Monthly Archive: July 2015

Calculations on the house In his writeup in the Guardian’s Comment is Free, Billy Bragg does a spot of mathematics to calculate just how many new peers would be necessary for David Cameron to get the Lords to “represent the voter’s wishes”. The Billy Bragg-onomics proves that we’d need a house of 1,509 lords to […]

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New Tory Lords Hot on the heels of the Lord Sewel scandal, David Cameron has vowed to create ever more Tory peers to fill the House of Lords. Despite indications that he would curb his use of his powers to elevate supporters to the lords, he seems set on tipping the balance in the upper […]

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Weaponised robots with AI capabilities should be banned The Future Of Life Institute is hosting an open letter, unveiled at the International Joint Conference on Artificial Intelligence. It is signed by pretty much all leading scientists – including such luminaries as Stephen Hawking, Elon Musk and The Woz. It urges parties to think carefully about the usage of lethal AI, asking governments to ban weaponised robots with […]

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This apple-bagging robot was spotted in the supermarket of the future at Expo 2015.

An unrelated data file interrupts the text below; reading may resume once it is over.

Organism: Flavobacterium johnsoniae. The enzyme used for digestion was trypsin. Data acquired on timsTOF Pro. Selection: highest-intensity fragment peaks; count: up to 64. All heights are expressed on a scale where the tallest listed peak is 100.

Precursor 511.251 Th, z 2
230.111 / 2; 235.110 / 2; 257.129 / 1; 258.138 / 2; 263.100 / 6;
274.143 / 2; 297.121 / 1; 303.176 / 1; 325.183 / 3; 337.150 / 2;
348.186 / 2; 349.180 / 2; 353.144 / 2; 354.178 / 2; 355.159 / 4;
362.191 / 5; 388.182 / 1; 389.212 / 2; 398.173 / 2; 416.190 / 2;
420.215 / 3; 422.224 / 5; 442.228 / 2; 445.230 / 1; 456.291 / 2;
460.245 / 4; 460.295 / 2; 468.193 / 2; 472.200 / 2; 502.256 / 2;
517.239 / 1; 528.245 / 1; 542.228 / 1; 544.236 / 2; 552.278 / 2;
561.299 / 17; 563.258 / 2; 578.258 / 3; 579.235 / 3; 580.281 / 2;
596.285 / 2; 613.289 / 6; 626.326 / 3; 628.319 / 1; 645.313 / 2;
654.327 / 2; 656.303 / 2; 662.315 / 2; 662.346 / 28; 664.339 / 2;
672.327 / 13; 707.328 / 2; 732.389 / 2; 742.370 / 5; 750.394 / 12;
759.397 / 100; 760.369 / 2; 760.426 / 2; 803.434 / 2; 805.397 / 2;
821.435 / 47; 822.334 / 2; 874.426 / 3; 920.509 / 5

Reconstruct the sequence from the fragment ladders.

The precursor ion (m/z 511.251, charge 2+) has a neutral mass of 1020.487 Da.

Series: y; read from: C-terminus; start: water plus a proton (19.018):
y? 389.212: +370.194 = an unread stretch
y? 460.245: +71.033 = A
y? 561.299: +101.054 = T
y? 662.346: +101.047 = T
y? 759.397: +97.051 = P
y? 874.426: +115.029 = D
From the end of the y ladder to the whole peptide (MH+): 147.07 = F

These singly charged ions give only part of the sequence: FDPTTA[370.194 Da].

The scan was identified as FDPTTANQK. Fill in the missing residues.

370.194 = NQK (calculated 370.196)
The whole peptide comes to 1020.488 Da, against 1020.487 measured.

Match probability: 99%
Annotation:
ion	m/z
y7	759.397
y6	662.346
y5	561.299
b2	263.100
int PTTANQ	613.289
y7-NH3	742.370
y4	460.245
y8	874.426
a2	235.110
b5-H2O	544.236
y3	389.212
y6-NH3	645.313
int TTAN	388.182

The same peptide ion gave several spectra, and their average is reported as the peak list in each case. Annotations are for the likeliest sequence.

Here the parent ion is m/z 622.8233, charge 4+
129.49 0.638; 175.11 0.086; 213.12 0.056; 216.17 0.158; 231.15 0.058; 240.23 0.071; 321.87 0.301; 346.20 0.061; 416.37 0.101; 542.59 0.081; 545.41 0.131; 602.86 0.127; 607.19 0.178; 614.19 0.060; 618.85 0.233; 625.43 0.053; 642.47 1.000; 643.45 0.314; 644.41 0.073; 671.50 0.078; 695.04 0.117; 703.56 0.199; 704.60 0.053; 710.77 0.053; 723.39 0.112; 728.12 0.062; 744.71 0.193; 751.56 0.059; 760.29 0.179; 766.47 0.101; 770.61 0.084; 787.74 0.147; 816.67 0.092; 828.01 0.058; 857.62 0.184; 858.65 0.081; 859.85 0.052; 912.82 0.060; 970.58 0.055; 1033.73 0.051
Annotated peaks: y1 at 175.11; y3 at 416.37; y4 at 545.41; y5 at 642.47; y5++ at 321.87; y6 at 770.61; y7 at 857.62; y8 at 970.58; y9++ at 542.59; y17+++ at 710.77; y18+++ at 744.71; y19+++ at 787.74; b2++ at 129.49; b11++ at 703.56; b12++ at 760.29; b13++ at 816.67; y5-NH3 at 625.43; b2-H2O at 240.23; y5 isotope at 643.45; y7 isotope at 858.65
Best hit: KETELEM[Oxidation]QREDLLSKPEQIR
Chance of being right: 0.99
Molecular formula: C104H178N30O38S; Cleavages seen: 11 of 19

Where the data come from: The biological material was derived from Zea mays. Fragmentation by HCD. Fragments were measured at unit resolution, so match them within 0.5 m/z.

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Growing up I was taught that human life has an immeasurable value and is always greater than anything else. How and why should we compare human life to that of robots?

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We came across a museum exhibit about the ancient Greeks. It’s an old quotation, being given at the end of the first Peloponnesian war in 404 BC but stirring enough still to repeat an excerpt here.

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WebUrbanist has news of a fake town set up to test driverless cars inspired by non other than local town Gravesend, better known as the place Pocahontas died.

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The Tories’ new Trade Union Bill has had its first reading in parliament. On the face of it, this is a response to their manifesto promise to “…protect you from disruptive and undemocratic strike action” [Conservative Manifesto, page 18]. However this is really a double-headed attack on two very separate institutions – the Labour party, […]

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The Guardian brings us a story about a man receiving an implant that converts light into signals received by electrodes on his retina. Although it’s only outlines of shapes at the moment, this kind of technology is almost certain to gain clarity in leaps and bounds … and the more we add to our knowledge […]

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Politics.co.uk has an interesting article on the government’s increasing rhetoric around free speech. All the right noises in all the right places but as soon as anyone asks for specifics, the facade crumbles like dust. Or is it more like Toto pulling back a curtain…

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